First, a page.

We also heard a suggestion to change the approach towards organising trade missions to Asia: namely, basing enlarged trade missions in “anchor countries”, organising sector-specific terms of reference regarding highly sought-after goods at a local level and micro-level work within the country.”
In the discussion and development of the initiatives on the question of “How and what to sell to Asia?”, the following experts took part: Stanislav Voskresensky, the Deputy Minister of Economic Development of the Russian Federation; Viktor Evtukhov, State Secretary and Deputy Minister of Industry and Trade; Viktor Ermakov, Representative of the Russian Presidential Commission for Entrepreneur’s Rights and General Director of the Russian Agency for Small and Medium Enterprises; Alexey Kalinin, Director of SKOLKOVO Institute for Emerging Market Studies; Oleg Kalinsky, Director of the Pipe Industry Development Fund; Alexey Nazarov, Director of the Global Strategy Group for KPMG in Russia and the CIS; Mr Iwao Ohashi, Advisor on Japan and APAC at the Association of Industrial Parks in Russia and former Director of the Nomura Research Institute; Ivan Polyakov, the General Director of the Interstate Corporation of Development; His Excellency Djauhari Oratmangun, Ambassador of Indonesia to Russia; Roman Gubenko, Director of the WTC's International Business Centre “Russia in the WTO”; Takafumi Nakai, Head of Japan Association of Trade with Russia and NIS (ROTOBO); Andrey Ivanov. Global Head of Trade Finance and Correspondent Banking Department at Sberbank; Dmitry Noskov, Executive Manager at Exim Ltd. and others.
The session “National export policy: to whom does devaluation present fresh opportunities?” (February 28 2015) was devoted to discussing the development of non-commodity exports, financing instruments and non-financial support.
Exports are one of the key factors driving national economic development. Russian exports have traditionally relied heavily on fuel and energy, which means not only increasing the output of such products but also, as a matter of necessity, diversifying our export activity. The economic situation as of the end of 2014, encompassing the lowering of oil prices and the weakening of the ruble, signals extra challenges in solving these tasks.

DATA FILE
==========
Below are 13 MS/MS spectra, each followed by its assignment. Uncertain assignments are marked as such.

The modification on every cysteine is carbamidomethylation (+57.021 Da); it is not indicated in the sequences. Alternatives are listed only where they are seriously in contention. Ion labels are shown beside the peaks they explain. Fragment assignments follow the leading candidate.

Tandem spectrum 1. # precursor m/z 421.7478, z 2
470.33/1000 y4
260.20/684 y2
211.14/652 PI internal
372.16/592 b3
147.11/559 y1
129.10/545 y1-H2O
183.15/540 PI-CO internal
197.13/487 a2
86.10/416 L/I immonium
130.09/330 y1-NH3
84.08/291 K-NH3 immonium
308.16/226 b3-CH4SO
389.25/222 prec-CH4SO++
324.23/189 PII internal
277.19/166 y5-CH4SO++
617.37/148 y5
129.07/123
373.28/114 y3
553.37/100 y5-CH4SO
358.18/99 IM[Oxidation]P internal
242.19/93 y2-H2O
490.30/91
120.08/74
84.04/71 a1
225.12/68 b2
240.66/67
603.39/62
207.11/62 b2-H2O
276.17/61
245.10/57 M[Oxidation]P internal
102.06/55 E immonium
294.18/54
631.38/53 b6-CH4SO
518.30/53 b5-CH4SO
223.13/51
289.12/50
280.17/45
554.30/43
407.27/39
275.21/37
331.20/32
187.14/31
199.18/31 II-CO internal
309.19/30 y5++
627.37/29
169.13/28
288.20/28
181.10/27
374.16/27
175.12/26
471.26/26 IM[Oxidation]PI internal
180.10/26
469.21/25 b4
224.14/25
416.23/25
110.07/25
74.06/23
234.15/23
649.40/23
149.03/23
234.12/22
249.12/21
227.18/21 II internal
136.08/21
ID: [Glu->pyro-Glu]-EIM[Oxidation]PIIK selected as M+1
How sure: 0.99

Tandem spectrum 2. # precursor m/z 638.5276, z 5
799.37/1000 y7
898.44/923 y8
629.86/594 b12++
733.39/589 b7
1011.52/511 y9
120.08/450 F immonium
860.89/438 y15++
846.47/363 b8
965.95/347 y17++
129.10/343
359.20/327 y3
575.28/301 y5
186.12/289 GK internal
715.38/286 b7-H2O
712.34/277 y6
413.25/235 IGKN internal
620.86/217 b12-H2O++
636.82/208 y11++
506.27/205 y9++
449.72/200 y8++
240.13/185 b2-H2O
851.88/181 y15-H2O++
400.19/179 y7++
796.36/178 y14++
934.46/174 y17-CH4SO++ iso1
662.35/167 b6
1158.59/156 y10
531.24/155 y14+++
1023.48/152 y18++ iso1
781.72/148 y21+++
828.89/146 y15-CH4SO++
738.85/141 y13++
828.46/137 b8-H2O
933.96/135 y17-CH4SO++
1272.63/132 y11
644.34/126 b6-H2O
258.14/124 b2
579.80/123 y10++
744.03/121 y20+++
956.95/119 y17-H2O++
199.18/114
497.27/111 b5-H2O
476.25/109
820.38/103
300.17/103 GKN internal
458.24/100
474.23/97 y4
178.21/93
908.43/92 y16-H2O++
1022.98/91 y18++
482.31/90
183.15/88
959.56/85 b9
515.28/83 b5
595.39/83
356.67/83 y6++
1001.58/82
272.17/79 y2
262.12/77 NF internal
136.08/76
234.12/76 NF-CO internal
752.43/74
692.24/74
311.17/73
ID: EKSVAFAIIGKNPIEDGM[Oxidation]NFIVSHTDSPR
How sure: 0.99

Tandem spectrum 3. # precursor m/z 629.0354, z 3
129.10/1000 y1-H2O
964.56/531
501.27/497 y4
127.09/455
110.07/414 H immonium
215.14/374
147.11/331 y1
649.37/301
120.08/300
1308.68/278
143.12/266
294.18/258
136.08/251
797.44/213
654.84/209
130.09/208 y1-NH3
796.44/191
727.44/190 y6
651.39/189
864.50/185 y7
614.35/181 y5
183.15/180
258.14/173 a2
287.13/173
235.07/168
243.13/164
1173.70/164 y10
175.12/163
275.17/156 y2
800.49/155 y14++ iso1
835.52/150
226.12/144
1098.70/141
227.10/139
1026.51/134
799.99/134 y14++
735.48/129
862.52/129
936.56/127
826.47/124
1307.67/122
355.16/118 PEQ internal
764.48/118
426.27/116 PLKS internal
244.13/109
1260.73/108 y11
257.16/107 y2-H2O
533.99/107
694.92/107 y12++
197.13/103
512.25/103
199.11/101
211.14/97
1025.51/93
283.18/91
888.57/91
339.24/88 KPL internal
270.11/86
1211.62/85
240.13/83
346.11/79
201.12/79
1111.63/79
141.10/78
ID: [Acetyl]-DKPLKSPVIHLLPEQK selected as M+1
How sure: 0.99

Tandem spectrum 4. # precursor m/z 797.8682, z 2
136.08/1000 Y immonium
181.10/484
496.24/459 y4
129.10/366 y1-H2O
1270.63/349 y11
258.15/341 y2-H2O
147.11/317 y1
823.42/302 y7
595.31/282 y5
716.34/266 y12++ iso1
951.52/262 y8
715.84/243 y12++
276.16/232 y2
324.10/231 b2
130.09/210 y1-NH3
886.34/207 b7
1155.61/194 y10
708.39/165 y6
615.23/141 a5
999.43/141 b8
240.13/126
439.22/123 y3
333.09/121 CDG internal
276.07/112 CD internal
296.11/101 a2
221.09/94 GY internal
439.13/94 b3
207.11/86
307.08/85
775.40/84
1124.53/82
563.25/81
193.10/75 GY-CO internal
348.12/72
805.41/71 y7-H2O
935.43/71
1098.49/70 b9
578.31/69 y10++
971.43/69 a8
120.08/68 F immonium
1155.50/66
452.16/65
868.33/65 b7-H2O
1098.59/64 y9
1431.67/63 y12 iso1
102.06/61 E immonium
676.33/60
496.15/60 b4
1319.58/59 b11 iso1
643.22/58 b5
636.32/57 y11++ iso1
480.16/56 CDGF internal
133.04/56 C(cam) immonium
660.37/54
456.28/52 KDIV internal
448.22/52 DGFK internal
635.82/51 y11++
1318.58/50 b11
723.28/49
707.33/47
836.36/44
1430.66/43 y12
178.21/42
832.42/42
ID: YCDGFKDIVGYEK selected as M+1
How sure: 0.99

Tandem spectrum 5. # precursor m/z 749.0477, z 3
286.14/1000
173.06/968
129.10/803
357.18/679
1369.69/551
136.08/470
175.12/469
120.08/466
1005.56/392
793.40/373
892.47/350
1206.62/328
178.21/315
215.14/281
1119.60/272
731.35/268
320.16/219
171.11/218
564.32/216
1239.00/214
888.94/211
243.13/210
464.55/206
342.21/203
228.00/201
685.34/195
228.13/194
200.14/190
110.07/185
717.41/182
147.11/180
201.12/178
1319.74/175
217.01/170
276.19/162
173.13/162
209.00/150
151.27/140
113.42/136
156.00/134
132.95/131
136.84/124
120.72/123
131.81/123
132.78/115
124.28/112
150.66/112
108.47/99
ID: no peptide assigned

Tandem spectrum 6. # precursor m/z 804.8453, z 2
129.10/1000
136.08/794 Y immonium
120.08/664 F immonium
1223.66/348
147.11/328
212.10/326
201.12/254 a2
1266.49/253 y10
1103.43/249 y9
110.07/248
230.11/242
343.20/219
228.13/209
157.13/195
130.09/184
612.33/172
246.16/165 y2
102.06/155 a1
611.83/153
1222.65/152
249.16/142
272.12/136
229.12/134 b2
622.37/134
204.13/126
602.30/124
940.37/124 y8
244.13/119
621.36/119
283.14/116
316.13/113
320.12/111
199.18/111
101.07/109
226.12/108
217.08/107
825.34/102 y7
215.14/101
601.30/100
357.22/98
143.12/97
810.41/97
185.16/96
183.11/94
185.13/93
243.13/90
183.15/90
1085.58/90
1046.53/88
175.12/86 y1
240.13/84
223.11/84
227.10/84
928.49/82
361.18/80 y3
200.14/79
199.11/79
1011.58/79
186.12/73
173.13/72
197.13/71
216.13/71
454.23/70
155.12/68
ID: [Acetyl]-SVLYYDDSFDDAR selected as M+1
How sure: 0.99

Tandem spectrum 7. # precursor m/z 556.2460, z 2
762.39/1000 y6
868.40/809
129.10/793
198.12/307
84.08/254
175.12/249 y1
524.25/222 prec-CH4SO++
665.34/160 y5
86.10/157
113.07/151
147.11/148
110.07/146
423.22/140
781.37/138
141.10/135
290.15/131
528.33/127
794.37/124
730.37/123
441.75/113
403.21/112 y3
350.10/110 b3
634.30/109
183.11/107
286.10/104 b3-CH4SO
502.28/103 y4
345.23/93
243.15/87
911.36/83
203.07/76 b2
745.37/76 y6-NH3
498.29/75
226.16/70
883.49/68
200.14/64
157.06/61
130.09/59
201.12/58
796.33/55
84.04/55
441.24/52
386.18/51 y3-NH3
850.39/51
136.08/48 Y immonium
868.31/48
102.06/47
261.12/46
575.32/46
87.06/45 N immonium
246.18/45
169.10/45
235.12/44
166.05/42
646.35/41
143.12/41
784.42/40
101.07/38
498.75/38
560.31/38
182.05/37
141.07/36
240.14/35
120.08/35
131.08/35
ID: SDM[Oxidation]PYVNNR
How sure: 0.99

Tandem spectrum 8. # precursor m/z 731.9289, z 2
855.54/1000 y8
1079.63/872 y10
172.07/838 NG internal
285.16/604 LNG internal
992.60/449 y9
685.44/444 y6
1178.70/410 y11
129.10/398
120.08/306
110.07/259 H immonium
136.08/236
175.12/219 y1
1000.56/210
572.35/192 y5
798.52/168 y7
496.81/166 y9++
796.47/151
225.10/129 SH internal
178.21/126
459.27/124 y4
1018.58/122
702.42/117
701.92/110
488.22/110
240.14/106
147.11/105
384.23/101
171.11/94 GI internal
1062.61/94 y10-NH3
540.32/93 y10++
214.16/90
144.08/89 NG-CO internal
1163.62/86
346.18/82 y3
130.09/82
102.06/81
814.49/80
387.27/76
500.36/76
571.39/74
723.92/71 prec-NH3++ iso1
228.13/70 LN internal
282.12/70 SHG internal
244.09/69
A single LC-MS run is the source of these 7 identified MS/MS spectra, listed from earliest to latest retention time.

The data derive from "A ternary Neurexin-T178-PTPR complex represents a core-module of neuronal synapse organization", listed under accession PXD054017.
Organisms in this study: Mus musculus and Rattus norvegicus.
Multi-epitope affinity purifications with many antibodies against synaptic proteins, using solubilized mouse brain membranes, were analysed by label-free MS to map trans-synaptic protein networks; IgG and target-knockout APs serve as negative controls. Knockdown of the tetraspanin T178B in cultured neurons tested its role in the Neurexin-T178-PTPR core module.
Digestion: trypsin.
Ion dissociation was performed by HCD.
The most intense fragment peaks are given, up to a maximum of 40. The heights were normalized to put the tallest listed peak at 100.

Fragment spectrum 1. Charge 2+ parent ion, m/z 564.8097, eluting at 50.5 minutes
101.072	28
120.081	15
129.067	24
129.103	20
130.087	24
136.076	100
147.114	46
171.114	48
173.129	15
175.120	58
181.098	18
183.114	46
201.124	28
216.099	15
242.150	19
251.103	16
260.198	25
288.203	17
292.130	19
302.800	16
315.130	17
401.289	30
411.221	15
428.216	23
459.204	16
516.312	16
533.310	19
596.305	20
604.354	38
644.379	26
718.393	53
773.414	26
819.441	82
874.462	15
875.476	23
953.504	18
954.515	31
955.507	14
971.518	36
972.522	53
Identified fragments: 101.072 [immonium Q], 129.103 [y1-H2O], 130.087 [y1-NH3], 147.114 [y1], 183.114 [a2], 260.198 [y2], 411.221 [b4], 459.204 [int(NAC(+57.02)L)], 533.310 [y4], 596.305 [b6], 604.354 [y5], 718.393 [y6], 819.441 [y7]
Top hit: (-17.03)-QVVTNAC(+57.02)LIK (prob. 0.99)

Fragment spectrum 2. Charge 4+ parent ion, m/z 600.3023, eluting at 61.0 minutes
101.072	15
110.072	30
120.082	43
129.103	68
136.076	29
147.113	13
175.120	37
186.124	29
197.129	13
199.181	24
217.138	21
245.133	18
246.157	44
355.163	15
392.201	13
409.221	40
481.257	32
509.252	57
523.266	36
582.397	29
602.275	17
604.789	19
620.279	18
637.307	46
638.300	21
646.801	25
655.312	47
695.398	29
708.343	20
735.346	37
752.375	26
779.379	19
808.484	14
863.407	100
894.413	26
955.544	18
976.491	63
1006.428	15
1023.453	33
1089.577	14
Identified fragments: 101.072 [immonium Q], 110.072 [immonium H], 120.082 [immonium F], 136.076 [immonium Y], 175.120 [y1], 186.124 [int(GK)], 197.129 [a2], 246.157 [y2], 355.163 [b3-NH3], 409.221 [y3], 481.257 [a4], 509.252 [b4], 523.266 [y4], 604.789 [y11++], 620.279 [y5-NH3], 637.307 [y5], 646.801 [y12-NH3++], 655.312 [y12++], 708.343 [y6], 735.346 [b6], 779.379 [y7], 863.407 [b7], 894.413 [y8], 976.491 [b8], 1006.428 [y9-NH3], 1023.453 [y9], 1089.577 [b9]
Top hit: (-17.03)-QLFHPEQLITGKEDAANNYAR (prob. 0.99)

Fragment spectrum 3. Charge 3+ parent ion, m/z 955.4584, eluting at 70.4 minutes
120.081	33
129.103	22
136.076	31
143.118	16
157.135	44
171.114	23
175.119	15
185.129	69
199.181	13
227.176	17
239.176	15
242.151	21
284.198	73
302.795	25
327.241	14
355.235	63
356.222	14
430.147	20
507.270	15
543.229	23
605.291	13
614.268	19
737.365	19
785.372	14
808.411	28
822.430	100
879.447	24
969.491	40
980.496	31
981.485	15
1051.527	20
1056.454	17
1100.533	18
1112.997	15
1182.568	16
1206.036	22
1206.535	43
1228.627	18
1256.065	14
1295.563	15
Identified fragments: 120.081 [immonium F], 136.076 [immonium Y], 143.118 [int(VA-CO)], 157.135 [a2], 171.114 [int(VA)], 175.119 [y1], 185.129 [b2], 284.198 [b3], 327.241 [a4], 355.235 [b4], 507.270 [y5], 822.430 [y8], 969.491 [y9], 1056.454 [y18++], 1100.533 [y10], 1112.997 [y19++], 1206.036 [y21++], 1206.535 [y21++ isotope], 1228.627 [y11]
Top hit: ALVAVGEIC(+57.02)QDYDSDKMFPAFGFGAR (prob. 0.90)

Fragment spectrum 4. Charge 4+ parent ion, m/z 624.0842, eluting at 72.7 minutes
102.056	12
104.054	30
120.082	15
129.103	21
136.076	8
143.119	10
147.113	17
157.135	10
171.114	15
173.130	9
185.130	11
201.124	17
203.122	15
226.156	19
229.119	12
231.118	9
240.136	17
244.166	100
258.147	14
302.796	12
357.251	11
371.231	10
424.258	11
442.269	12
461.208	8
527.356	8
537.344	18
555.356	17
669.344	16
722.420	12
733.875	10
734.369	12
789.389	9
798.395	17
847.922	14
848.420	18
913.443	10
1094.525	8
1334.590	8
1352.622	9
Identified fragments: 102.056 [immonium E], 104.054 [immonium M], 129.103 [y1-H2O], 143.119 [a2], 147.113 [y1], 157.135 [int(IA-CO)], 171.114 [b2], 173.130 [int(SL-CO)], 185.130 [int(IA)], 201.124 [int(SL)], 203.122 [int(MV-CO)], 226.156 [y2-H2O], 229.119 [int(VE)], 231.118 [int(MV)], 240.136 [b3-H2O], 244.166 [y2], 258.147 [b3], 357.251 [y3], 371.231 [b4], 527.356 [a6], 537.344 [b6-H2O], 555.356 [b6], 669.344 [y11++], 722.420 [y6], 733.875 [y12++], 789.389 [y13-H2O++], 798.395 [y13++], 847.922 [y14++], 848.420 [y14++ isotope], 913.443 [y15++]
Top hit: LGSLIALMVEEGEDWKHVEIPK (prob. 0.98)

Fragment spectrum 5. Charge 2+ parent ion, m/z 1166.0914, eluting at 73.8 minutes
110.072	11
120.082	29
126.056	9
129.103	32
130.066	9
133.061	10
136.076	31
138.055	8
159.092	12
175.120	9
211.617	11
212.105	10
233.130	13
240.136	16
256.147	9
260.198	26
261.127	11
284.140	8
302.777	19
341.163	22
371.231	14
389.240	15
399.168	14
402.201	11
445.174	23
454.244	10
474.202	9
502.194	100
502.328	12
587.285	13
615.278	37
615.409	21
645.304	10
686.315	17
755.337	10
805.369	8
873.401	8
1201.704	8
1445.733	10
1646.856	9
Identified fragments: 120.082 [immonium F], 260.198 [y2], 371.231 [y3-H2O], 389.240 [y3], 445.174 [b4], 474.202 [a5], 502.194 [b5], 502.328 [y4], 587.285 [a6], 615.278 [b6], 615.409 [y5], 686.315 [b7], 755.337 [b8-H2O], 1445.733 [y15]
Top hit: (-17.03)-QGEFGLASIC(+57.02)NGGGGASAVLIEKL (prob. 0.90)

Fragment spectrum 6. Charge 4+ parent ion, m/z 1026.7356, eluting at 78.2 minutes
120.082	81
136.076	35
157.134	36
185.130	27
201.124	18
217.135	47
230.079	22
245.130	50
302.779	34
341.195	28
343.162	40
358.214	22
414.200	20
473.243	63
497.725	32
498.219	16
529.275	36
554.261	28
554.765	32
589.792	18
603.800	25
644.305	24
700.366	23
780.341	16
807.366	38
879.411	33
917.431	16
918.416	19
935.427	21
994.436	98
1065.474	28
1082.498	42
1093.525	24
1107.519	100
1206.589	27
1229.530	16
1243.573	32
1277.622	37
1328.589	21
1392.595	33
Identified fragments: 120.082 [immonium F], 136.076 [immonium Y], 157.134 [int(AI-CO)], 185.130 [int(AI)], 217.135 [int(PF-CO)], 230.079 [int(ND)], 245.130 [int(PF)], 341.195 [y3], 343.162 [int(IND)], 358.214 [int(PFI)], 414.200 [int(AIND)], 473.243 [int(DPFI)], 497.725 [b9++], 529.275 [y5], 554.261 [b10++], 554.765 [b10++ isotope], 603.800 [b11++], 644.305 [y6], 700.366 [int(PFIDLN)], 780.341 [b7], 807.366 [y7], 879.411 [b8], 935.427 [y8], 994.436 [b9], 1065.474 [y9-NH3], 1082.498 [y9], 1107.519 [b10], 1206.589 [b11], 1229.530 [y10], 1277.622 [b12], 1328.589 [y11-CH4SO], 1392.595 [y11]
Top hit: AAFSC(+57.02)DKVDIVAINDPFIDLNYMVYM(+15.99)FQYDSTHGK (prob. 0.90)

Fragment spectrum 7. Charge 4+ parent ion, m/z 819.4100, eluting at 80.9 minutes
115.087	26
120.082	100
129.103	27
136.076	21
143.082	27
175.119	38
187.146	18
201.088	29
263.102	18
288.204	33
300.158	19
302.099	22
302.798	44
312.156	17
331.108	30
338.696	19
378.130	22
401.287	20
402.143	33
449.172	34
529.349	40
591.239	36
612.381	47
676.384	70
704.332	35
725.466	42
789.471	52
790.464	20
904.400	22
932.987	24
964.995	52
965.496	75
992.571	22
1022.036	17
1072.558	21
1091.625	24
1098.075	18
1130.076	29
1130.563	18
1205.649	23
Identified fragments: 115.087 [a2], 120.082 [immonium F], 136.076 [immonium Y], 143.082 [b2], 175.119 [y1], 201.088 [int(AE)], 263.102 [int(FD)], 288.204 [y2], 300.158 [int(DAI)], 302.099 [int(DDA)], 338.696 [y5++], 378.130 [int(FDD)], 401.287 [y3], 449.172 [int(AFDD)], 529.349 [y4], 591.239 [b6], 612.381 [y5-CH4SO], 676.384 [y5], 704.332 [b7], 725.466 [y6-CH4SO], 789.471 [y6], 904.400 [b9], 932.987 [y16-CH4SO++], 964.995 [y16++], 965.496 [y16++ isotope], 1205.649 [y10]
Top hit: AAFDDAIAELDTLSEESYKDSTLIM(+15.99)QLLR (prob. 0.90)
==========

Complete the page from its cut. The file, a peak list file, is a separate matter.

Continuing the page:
Trends in non-oil and gas exports
|Export volume in billions USD||2010||2011||2012||2013||2014|
Petr Fradkov, the First Deputy Chairman of the Board of Vnesheconombank (the State Corporation Bank for Development and Foreign Economic Affairs), who moderated the roundtable discussion, “National export policy: to whom does devaluation present fresh opportunities?”, concluded:
“Given the unusual economic conditions, there is right now a real opportunity to create a system of export support, based on a partnership between business and the government.
We divided the fruits of our discussion into two categories: what we want from the government and from the business community.
What we want from the government
In creating export support bodies and developing support tools, the government has expended a considerable sum on financial support instruments and on promotional activities.
But there remains one difficulty: they are not unified. We want the active involvement of the government in developing a regulatory framework, for all the tools to work effectively alongside export promotional activity. We are waiting for demand targets for each sector in world markets and for geographical priorities.
What we want from the business community
From the business community, we expect that it will not rely solely upon state support tools, but also provide competitive goods. According to data from the Ministry of Industry and Trade, there have been periods when 90% of Russian production has been the subject of complaints.
But we have before us a unique chance to aggressively break into new markets. Given the recent devaluation of the ruble, the lowered cost of production places us in an advantageous position compared with international manufacturers.
External communications, EXIAR